Concerns about SW Architecture in a Startup

(This article is a re-post from my post in July 2016.)

Working alone as a full-stack developer in a business, my biggest concern was, “What am I actually developing?” Without an overall architecture, I blindly trusted a full-stack framework and excitedly developed, but when I looked back, I hadn’t made any progress. It’s strange, a prototype should have been out by the end of last year, but it’s already been delayed for half a year. Of course, unexpected paperwork while running the company was the main cause, but I think the bigger reason was that I spent too much time trying to solve unexpected issues that arose during development.

A long time ago, in the SI era, I could be put into practice and develop after only reading documents written by PMs or PLs, or after a week of training at most. Even if it was beyond my understanding, in the days of Spring 2.5, I could add a new service by simply copying the MVC structure developed by a senior and changing a few forms and models in the UI. In other words, it was copy-and-paste. We would open it like that, and if the data got messed up later, we would hurriedly fix the service overnight. The important thing is that the basic design was well done, so adding a service was so easy (even if it wasn’t perfect).

But the situation has changed. To be honest, the two or three projects I worked on as a freelancer were all delayed. Of course, I want to call the reason unexpected exceptions, but looking back now, I feel that a lot of it came from a slightly ignorant perfectionism. The service hasn’t even opened yet, but I’m already worried about MITM (Man-In-The-Middle) attacks, SSL hasn’t been adapted yet so I’m worried about encryption, MySQL’s password function has been hacked so I’m worried about password encryption… Not only security issues, but sometimes I wonder why I have this aggregation/composition, why normalization isn’t done properly on this DB schema, why unnecessary N:N relationships have been added… While fixing these parts, not only did I exceed the expected deadline, but one project was even in danger of being canceled because the development wasn’t done on time. It’s all because of my ‘greed’ for development.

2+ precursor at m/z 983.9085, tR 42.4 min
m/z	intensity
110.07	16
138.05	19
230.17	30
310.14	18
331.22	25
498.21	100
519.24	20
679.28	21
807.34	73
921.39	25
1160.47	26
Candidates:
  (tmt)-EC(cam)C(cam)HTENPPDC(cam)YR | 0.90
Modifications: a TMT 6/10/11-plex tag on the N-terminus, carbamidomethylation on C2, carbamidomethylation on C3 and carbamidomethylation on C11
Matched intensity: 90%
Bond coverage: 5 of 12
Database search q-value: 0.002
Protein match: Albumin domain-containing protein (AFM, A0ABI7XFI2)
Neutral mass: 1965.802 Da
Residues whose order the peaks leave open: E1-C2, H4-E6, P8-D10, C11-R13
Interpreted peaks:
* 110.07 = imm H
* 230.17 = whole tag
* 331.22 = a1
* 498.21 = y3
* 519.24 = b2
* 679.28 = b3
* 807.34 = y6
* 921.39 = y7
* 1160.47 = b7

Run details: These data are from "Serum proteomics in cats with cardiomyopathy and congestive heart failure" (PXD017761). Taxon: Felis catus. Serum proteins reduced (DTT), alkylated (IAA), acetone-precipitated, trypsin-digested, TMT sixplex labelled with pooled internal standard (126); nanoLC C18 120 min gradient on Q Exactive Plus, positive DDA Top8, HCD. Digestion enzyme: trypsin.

Now I’m even doing a startup and developing a product alone. I was weak in front-end technologies like AngularJS, so the learning curve was steep and it took a lot of time, and while developing the back-end and understanding the RestAPI structure, I had to understand and apply CORS/CSRF/Token. For some reason, Scala’s Future or Promise seemed suitable for the web structure, so I used Slick and made everything asynchronous. Of course, in this process, it took time because I wasn’t familiar with Scala, and it took time because Slick’s JPA-like model wasn’t well understood… Fortunately, it wasn’t delayed that much because it was the beginning of the business, but I thought that if this continued, development wouldn’t happen at all.

Why did this happen? First of all, I blindly trusted the full-stack framework. Open source was overflowing, so I thought it would be well managed and patched it here and there. Then dependency management didn’t work, so I learned Bower, gradle, sbt, and developed again. Still, there was no unified standard. In the end, I needed to study. No matter how many years I’ve been developing, asynchronous on the server-side, not in Ajax, or the queue method is not well understood.